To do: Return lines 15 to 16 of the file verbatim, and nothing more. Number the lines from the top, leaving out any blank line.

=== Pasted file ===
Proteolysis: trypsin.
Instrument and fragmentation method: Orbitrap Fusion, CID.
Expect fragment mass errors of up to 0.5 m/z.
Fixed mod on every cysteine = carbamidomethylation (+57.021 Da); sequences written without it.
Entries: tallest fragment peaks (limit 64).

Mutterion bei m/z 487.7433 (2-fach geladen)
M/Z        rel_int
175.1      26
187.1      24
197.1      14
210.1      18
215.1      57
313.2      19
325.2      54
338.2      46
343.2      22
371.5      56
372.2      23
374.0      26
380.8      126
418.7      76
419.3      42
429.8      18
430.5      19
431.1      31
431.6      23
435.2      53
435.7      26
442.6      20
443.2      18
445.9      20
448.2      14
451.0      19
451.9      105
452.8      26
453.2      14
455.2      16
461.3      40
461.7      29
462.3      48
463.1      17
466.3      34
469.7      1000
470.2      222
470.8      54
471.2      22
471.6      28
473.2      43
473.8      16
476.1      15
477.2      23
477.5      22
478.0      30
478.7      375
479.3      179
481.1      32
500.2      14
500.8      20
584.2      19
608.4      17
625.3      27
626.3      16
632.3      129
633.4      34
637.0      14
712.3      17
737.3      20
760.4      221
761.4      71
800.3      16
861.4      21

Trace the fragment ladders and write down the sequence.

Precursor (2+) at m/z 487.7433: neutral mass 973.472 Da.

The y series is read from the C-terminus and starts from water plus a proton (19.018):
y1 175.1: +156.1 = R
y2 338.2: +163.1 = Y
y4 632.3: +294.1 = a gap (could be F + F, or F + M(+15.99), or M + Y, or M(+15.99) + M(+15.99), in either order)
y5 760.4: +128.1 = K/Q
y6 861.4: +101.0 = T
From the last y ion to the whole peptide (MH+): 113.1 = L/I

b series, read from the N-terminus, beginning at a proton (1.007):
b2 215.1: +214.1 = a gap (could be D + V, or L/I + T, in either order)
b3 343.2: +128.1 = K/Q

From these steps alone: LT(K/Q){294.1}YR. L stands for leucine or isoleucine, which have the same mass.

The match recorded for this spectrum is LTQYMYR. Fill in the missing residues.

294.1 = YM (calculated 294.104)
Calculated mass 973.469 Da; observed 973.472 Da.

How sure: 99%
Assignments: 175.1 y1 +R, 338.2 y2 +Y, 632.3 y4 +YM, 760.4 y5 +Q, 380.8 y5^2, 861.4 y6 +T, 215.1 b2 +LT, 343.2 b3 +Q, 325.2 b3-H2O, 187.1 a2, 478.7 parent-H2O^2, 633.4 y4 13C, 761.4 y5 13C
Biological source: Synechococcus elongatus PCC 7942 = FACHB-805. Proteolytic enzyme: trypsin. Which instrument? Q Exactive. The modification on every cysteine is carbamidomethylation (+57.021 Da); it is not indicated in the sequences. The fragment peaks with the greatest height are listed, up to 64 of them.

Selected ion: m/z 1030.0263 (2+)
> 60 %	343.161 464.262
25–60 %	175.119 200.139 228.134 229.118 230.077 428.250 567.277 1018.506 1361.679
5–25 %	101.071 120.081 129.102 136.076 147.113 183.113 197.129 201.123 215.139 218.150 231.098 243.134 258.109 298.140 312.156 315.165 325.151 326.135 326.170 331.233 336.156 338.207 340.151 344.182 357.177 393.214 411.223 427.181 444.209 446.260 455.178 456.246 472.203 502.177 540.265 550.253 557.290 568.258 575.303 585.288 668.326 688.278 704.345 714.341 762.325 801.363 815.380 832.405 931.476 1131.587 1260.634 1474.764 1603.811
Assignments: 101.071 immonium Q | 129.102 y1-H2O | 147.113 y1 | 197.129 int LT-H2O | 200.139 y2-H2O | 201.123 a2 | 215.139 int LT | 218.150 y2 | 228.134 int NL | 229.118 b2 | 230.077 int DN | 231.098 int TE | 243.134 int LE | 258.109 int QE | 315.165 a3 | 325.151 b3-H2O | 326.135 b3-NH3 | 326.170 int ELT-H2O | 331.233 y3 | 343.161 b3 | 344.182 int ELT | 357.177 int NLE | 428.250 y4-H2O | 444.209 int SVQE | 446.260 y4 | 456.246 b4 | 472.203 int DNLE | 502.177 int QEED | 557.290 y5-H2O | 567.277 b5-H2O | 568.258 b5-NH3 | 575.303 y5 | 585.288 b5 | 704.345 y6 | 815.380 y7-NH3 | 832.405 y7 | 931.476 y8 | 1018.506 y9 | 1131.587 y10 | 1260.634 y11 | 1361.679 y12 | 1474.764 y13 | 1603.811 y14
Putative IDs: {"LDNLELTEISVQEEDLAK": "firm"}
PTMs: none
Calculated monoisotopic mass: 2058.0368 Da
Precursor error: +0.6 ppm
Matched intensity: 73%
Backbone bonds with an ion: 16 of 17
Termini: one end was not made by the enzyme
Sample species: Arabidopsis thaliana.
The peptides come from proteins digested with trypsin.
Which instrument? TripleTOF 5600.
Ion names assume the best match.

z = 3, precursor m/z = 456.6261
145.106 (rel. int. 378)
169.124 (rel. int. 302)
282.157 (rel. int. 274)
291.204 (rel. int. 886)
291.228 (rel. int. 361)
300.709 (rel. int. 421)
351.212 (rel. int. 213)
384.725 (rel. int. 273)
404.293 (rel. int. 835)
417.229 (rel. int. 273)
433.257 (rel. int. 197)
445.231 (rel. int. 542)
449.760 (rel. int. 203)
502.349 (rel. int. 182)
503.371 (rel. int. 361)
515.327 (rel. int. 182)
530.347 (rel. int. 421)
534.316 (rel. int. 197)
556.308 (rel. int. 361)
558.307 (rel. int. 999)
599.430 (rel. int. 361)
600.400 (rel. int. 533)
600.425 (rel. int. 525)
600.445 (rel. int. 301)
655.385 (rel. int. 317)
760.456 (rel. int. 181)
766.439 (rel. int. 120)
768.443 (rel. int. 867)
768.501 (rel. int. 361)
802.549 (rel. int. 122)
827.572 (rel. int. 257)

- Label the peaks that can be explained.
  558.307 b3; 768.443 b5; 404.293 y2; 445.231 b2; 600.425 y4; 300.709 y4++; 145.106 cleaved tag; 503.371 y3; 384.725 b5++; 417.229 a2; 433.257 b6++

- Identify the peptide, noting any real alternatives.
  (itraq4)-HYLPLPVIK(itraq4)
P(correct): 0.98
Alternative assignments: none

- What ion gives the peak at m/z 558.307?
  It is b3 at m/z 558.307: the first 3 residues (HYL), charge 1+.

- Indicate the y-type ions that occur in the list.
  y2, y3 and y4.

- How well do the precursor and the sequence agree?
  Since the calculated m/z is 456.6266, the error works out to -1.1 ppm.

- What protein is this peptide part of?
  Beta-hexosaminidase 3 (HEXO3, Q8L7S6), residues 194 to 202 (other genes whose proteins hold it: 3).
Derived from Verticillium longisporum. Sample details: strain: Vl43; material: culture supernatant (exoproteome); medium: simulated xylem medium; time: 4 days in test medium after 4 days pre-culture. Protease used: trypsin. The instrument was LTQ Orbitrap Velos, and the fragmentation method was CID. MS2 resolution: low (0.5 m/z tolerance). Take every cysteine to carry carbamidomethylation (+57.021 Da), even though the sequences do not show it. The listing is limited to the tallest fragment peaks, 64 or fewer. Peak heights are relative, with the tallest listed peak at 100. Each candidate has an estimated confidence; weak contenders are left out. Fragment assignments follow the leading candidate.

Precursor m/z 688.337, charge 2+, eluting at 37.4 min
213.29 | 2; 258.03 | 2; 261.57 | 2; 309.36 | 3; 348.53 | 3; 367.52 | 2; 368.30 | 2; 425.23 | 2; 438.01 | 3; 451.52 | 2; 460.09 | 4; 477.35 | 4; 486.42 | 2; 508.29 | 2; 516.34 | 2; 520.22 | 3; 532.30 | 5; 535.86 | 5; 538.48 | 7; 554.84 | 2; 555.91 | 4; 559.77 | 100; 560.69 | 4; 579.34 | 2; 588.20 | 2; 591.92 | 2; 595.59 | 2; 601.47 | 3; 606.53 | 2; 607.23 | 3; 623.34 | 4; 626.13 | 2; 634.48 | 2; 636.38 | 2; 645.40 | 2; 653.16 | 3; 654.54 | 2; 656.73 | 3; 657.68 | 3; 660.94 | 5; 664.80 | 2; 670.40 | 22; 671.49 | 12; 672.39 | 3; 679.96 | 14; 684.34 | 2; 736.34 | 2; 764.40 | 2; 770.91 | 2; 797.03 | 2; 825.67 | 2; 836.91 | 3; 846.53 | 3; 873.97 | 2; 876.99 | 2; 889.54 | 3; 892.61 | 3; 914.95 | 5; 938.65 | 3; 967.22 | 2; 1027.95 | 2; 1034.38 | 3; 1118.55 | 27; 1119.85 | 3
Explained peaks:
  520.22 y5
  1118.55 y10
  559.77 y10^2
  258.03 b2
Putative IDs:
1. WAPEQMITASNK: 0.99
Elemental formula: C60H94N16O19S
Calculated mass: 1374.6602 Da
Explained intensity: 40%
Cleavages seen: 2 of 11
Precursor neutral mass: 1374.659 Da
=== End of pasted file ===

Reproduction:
338.2      46
343.2      22